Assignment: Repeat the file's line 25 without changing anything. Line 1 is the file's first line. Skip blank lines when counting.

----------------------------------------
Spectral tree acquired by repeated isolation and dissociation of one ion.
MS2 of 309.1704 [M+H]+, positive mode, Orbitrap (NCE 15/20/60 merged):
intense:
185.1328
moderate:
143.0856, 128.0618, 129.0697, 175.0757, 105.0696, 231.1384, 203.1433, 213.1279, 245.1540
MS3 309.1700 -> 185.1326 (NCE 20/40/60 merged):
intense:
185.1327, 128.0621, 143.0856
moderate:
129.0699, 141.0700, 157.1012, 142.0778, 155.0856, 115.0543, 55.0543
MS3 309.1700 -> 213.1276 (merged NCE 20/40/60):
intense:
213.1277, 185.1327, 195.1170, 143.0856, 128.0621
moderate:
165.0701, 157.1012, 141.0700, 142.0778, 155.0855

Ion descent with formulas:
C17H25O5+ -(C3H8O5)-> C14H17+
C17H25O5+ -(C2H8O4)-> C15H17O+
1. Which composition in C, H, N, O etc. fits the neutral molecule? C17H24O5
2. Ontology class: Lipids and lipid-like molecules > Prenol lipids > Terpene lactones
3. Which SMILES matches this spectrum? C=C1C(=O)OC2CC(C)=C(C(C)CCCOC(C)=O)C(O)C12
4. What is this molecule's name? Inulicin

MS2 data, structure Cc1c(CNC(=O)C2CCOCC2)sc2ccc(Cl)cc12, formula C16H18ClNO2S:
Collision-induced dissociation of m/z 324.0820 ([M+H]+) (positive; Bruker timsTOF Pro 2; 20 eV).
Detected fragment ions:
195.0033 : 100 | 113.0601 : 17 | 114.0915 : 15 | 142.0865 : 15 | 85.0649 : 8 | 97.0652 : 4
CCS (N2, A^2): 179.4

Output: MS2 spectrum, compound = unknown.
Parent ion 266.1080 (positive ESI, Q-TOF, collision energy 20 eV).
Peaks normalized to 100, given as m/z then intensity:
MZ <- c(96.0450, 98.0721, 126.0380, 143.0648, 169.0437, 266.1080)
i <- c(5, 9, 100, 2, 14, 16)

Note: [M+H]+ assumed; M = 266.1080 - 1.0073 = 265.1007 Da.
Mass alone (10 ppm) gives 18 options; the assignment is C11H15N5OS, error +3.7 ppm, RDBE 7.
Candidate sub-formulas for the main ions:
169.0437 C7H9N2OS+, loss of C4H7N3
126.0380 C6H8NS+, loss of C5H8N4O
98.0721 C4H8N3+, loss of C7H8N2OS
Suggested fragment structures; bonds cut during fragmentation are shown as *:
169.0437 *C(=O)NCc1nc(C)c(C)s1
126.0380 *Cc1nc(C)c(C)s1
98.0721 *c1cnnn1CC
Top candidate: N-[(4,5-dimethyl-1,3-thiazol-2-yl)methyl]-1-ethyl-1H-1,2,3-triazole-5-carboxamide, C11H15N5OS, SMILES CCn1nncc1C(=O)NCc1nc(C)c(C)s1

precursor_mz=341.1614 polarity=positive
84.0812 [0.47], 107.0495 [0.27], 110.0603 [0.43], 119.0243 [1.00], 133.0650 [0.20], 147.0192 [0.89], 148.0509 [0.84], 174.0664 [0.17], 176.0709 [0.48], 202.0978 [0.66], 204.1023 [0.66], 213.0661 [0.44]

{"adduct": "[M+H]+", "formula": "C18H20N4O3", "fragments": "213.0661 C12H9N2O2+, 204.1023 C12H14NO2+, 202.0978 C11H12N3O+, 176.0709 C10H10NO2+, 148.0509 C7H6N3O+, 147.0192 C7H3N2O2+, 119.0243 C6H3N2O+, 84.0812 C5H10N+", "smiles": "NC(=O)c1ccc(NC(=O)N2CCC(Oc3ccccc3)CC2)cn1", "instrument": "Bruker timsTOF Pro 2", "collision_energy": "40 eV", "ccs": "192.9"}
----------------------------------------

Collision-induced dissociation of m/z 324.0820 ([M+H]+) (positive; Bruker timsTOF Pro 2; 20 eV).